Like cocaine, consumer credit comes in lines and is dangerously habit forming. It has been around a long time:-
"Prosperity was assisted, too, by ... stimulants to purchasing, each of which mortgaged the future but kept the factories roaring while it was being injected ... People were getting to consider it old-fashioned to limit their purchases to the amount of their cash balance; the thing to do was to 'exercise their credit' ... 15% of all retail sales were on an instalment basis ...It was fun while it lasted." - Only Yesterday, an informal history of the 1920's, F.L.Allen (published 1931).
These 'stimulants' of the 1920s were benign by comparison to our own.
Credit is now elevated to the status of a fundamental human right. It lifts up consumers with personal loans from the bank, credit cards through the mail, store-cards at the till, and on the back of any imagined increase in the value of overpriced homes. So important is credit to modernity that some western governments even create new banks to grant ever more of it to those unfortunates excluded by the prejudice of a wicked banking sector which reckons, not unreasonably, that it is daft to lend money to people who have no real prospect of paying anything back.
But although current consumer indebtedness is bigger than it has ever previously been it is still only the tip of the iceberg. Corporate consumption of credit is far worse.
The numbers from the publications of the IMF and the Bank for International Settlements show the world bond market, i.e. debt which has been issued in the form of traded bonds, grew from $800bn in 1970 to over $35,000bn in 2001. This is 43 times. It is still growing rapidly, but even this colossus is of no consequence; because next to it is the world of derivatives.
Our cleverest brains have for twenty years been constructing arrangements which allow giant corporations to get things which they cannot pay for. The BIS estimated the main financial derivatives markets at $1,100bn in 1986. Recently it went through $150,000bn and a further $98,800bn in Over The Counter (OTC) derivatives have to be added as well. So in 16 years or so the notional sum of derivatives outstanding grew by about 250 times, and still it marches on.
Not surprisingly in the minds of the investment bankers who earn fees from these derivatives every cent of the credit exposure is perfectly secure. But J.K.Galbraith - who wrote the definitive account of the events surrounding the Great Depression of the 1930s - had this to say:-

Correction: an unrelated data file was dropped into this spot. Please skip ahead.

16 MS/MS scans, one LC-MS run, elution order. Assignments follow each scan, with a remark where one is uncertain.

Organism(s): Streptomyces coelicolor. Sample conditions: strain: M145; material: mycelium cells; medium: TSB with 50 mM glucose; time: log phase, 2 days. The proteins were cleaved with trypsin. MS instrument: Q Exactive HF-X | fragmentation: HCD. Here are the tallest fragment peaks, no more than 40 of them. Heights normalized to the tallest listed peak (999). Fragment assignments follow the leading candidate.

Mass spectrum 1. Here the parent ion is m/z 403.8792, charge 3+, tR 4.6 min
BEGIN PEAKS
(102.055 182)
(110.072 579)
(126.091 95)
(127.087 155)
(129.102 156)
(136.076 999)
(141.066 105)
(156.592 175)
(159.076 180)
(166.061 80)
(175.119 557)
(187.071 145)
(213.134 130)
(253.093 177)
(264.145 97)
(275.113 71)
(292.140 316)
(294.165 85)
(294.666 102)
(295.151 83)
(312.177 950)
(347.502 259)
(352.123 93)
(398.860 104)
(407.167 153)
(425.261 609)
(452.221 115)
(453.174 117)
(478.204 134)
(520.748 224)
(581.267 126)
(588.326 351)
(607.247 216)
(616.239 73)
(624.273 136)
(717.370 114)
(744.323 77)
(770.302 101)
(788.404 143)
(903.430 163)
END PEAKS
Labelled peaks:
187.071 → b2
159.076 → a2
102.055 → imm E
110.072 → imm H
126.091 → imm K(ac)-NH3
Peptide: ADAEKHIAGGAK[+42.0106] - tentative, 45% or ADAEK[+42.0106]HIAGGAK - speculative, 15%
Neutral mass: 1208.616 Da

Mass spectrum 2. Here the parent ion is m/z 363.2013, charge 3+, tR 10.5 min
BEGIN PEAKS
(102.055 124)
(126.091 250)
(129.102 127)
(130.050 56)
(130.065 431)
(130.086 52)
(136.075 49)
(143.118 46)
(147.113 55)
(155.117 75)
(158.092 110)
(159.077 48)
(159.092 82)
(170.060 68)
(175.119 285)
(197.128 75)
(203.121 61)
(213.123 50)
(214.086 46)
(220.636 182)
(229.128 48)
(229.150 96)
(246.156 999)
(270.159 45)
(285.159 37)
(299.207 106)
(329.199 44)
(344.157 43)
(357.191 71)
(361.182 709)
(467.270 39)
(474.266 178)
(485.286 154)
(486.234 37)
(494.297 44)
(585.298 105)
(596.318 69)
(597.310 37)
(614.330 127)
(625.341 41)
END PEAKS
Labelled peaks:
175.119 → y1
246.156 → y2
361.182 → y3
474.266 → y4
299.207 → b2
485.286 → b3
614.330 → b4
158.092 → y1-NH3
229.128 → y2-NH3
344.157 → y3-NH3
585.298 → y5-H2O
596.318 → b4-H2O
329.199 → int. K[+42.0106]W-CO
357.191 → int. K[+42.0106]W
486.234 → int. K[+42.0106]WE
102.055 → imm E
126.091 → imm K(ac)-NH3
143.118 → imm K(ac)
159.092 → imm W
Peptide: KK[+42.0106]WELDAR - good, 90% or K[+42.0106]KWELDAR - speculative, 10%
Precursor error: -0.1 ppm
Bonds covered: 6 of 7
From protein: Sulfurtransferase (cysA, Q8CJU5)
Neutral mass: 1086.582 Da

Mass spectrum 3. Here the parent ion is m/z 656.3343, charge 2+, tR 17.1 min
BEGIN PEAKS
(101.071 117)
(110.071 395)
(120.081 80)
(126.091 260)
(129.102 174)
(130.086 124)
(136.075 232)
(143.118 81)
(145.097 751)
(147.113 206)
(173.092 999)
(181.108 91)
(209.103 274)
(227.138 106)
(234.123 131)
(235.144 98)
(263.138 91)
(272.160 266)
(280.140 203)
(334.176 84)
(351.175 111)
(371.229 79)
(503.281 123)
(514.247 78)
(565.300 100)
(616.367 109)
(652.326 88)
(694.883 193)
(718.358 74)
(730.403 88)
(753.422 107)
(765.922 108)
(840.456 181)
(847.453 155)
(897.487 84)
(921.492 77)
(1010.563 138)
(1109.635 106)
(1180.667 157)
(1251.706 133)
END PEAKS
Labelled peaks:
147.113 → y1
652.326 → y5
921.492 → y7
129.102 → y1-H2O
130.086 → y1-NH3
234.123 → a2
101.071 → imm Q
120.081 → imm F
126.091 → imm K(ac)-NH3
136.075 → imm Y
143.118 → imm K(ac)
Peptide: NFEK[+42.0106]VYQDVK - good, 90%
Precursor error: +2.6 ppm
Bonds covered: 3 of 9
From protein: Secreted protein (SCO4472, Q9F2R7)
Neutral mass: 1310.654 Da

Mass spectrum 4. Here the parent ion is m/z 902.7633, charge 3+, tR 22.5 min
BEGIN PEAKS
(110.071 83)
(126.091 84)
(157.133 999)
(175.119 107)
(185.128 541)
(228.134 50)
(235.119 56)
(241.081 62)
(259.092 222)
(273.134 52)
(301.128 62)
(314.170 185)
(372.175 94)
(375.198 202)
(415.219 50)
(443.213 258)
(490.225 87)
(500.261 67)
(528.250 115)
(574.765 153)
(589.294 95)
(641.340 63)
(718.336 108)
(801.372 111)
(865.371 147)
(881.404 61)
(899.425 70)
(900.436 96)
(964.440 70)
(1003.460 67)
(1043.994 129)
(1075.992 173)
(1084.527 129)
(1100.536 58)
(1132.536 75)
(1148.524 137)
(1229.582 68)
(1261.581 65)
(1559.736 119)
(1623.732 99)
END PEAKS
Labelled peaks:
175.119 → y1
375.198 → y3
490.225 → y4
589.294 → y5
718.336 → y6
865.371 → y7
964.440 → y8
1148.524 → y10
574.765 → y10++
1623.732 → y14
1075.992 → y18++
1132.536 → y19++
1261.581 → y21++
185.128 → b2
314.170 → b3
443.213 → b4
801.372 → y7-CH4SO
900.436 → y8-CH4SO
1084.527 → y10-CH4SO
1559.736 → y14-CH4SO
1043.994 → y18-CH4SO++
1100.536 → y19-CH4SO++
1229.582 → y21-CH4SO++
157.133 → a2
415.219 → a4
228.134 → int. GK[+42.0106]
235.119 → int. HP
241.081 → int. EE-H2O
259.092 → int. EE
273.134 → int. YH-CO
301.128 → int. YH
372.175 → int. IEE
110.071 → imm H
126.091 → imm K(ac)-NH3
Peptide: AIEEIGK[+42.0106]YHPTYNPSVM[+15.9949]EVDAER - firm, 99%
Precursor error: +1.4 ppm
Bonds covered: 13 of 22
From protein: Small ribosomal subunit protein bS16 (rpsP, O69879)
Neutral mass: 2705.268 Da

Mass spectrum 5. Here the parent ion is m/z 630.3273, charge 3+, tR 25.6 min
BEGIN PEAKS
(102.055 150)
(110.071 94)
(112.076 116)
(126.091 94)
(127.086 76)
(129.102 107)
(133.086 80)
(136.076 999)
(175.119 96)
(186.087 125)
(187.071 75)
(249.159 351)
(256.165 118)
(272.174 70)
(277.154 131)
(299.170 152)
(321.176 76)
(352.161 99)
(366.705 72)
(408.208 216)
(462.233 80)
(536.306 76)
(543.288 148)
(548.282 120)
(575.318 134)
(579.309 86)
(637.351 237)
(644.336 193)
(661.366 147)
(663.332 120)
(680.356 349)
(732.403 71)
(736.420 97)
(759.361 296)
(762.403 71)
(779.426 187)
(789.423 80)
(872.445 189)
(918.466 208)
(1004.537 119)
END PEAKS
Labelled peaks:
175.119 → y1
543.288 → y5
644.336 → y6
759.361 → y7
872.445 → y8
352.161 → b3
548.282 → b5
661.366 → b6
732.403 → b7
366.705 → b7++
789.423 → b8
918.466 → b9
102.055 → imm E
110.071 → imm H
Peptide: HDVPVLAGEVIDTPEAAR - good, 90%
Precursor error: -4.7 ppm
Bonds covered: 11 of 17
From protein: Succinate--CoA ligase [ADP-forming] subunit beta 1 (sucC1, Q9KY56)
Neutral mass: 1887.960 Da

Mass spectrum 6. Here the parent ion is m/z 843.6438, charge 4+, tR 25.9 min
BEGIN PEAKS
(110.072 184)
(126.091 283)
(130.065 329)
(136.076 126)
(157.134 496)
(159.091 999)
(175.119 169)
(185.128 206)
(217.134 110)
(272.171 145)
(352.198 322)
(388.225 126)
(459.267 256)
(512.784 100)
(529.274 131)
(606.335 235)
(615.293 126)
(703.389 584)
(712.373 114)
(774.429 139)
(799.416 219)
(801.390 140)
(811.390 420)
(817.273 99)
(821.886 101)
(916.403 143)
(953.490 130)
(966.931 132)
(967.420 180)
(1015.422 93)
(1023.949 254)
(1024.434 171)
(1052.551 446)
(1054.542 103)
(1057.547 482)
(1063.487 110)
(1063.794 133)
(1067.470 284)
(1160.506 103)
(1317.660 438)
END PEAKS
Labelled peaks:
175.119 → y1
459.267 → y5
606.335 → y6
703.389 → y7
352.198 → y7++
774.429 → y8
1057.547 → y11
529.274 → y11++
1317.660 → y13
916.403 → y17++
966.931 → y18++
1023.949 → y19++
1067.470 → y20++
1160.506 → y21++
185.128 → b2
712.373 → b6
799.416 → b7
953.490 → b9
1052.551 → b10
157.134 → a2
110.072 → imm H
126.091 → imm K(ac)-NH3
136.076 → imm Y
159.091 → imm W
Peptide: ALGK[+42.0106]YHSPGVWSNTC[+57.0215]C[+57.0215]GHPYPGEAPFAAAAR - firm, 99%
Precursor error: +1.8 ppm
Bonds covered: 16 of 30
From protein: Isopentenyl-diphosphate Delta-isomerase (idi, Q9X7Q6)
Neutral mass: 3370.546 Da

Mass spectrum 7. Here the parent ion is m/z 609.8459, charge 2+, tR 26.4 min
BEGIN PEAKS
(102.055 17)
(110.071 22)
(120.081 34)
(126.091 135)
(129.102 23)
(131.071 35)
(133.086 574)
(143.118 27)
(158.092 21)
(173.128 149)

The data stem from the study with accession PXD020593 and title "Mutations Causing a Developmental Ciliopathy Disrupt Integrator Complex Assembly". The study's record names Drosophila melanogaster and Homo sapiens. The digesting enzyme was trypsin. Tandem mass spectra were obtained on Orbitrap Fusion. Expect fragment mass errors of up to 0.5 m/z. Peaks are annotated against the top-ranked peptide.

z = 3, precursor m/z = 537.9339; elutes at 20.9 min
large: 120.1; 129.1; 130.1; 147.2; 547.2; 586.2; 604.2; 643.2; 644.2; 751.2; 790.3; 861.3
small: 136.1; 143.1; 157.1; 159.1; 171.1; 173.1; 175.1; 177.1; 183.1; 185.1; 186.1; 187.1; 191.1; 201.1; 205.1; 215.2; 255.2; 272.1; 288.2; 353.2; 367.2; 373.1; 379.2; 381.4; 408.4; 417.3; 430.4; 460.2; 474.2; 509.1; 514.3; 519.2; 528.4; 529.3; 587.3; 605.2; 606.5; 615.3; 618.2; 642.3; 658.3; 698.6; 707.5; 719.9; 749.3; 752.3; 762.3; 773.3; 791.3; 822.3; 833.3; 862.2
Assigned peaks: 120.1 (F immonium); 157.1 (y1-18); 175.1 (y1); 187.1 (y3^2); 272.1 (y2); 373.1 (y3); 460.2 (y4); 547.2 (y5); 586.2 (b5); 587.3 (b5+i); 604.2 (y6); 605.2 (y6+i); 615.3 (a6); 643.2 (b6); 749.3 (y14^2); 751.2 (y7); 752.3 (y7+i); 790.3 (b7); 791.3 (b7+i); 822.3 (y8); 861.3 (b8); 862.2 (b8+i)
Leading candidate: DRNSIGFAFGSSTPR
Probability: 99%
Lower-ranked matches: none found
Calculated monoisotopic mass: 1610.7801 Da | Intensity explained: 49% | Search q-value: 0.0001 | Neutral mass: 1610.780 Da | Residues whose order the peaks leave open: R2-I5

"One of the paradoxes of speculation in securities is that the loans that underwrite it are among the safest of all investments. They are protected by stocks which under all ordinary circumstances are instantly saleable, and by a cash margin as well....A few firms made this decision: instead of trying to produce goods with its manifold headaches and inconveniences, they confined themselves to financing speculation...This was, possibly, the most profitable arbitrage operation of all time." The Great Crash - published in 1954
Meanwhile his contemporary R.L.Smitley, who could never happily resist the chance to rubbish a conventional wisdom, offered this :-
"The complexity of this era of credit liquidation is far too great for the mob mind to grasp. It is hardly possible for them to see the picture wherein about 700 billion dollars of physical and intangible wealth is attempting to be turned into about 5 billion dollars of money" Popular Financial Delusions - published in 1933
Seven hundred billion dollars? Try seven thousand billion dollars - the amount issued by just one of our modern credit addicts. Click here http://www.treasurydirect.gov/NP/BPDLogin?application=np to review its progress in paying it back.
Articles in the Disastrous History of Money series include :-
* Athens - Housing the Gods (on borrowed money) [500 - 300BC]
* The Carthaginian National State Lottery [450BC]
* Rome - Monetary Expansion & Republican Militarism [200BC]
* Chinese Credit Derivatives after Ghengiz Khan [1200AD]
* Why Sweden's Central Banker was Beheaded [1719AD]